Killian and Emma have proven their True Love many times—sacrificing for each other, choosing each other, fighting for each other, supporting each other, and making each other happy when they thought happiness might not be in the cards for them anymore. They’ve given each other hope, and in the process, they’ve given hope to so many people watching.

So before the next chapter in this love story begins, let’s take a look back at my 10 favorite moments along the way—from Never Land to the Underworld and from time-traveling adventures to breakfast table kisses. Don’t forget to share your favorites in the comments!

1. “Perhaps I would…” (3.02: Lost Girl)
There’s a moment in every “shipper’s” life when you go from liking the idea of a pairing and thinking they have good chemistry to being completely sold on what this relationship could be, and this moment of startling sincerity from Killian Jones was that moment for me. I appreciated Colin O’Donoghue and Jennifer Morrison’s chemistry and could see the potential in pairing their two character together as far back as “Tallahassee,” but this was the moment I went all in. The way the scene shifted from playful and flirtatious to suddenly sincere stopped me in my tracks, and it made me realize that what Emma Swan truly deserved in a partner was exactly what Killian Jones was offering her in that moment (and would continue to offer her from them on): someone who would love her for everything she is and would patiently wait for her to let him see the true Emma behind her armor.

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TV Time: Once Upon a Time 6.19



Title The Black Fairy

Two-Sentence Summary When Rumplestiltskin, Emma, and Gideon travel to a dream realm to find where Gideon’s heart is being hidden, they actually discover the truth behind Rumplestiltskin’s abandonment by his mother. With this new knowledge, Rumplestiltskin makes a choice that will affect not just his future but also Emma’s—on the eve of her wedding.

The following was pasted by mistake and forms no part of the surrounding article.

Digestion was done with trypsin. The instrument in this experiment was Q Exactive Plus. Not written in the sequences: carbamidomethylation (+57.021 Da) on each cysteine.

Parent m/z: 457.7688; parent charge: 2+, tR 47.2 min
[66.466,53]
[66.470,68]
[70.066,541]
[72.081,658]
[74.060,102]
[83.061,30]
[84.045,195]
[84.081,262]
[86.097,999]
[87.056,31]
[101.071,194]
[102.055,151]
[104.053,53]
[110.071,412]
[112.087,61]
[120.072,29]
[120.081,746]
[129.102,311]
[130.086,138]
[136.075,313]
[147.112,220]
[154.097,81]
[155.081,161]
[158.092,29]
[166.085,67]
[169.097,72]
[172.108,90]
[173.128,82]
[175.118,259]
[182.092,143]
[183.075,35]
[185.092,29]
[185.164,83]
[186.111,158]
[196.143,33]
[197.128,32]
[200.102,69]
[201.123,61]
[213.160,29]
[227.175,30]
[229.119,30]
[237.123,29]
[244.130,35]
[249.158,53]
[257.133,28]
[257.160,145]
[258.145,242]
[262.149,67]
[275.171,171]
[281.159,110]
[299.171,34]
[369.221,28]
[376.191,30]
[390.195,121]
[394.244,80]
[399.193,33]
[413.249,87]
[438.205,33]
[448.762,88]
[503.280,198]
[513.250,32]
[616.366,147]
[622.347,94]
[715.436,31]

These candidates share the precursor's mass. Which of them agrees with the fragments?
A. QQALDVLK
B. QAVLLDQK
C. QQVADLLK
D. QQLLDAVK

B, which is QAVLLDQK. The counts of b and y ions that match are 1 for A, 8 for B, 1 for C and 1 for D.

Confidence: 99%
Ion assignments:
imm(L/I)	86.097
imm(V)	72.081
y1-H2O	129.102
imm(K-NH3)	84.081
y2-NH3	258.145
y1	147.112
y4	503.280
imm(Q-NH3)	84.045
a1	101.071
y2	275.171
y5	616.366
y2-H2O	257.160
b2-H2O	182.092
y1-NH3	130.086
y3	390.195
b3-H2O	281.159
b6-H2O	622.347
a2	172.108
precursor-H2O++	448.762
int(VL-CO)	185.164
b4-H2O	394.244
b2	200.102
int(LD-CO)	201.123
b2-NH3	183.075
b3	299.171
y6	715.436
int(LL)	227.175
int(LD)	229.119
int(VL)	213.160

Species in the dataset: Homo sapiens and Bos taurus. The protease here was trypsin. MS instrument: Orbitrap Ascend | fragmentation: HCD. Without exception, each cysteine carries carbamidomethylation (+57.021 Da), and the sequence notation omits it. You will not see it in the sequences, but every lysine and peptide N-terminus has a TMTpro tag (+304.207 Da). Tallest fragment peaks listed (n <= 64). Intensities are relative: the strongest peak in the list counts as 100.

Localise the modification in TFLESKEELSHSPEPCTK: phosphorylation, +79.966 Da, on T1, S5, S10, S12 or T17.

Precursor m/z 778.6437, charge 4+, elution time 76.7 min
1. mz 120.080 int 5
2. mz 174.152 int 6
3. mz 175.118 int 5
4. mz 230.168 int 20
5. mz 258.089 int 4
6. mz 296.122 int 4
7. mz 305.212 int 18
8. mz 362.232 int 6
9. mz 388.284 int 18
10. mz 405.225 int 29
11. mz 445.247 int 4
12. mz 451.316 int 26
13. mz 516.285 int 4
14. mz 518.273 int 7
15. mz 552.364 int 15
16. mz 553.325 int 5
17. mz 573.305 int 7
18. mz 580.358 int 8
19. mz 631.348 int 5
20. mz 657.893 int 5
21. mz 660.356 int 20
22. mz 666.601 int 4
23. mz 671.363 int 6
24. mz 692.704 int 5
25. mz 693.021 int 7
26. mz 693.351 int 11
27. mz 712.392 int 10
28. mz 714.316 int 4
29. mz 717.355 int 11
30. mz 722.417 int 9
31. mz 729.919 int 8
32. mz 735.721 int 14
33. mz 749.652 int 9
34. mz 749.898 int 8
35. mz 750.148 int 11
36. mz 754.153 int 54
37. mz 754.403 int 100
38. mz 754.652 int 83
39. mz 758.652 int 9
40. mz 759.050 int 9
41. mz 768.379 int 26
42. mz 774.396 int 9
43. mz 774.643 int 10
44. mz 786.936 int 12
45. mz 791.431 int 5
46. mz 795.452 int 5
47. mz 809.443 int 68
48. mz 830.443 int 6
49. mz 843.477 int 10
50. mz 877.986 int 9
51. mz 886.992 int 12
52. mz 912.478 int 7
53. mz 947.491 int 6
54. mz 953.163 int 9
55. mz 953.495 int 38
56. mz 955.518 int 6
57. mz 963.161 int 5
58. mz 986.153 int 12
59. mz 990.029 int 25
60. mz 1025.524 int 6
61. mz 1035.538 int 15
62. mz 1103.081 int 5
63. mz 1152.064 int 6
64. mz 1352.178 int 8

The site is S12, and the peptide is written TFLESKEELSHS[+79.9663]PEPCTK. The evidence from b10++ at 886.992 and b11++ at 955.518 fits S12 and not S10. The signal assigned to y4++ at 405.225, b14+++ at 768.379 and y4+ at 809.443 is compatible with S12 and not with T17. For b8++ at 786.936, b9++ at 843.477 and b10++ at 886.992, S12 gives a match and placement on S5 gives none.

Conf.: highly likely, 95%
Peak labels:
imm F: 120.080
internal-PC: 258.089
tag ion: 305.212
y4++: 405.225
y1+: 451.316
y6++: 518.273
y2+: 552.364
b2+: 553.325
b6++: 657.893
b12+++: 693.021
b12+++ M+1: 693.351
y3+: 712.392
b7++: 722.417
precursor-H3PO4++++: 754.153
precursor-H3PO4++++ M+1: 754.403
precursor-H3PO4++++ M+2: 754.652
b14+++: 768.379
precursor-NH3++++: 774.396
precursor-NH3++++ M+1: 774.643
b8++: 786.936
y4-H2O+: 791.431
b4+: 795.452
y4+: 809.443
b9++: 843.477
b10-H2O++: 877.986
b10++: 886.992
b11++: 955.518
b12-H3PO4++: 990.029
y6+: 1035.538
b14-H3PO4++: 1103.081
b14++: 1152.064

Favorite Lines
Killian: This might be the most important mission yet: Operation Best Man.
Henry: Really? I’m honored.

My Thoughts Due to time constraints (and a certain other post I’m working on before next week’s big Once Upon a Time musical wedding extravaganza), I’m afraid I can’t go into as much depth as I’d like to when it comes to unpacking this incredibly rich episode. However, I still wanted to generate some discussion about what was another solid outing in what’s becoming a nice run-up to the Season Six finale. Therefore, here are my Five Fast Feelings about “The Black Fairy,” and I welcome all of you to share your feelings in the comments!

1. My biggest complaint with this episode was that I’m not sure even the writers can keep the show’s mythology straight anymore.
Correct me if I’m wrong, but Emma was originally considered the Savior because Rumplestiltskin built a “Savior clause” into the Dark Curse that he made, right? So much has changed in terms of the mythology of the Dark Curse and the Savior since then, though, that it’s basically impossible to keep it all straight at this point. This season has given us multiple Saviors, different definitions for what it means to be a Savior, and even a different origin of the Dark Curse. Things like that generally don’t bother me too much, but I’m so confused now about what it actually means to be a Savior that it takes me out of the show from time to time. I thought this season would be about Emma learning that she doesn’t have to do all the saving on her own (because that’s far too much of a burden to place on one person—especially since she already seemed to have fulfilled her role as Savior by breaking the Dark Curse), but it just seems to be reinforcing that point instead.